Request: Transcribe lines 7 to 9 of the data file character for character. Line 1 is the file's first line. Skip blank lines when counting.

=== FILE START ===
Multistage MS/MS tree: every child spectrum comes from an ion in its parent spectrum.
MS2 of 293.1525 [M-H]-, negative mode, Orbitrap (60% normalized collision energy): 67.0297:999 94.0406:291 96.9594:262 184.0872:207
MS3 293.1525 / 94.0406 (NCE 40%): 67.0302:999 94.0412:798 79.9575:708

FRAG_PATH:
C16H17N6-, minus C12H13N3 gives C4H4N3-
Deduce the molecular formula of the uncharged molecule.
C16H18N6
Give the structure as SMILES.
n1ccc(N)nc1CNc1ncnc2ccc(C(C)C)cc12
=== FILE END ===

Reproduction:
C16H18N6
Give the structure as SMILES.
n1ccc(N)nc1CNc1ncnc2ccc(C(C)C)cc12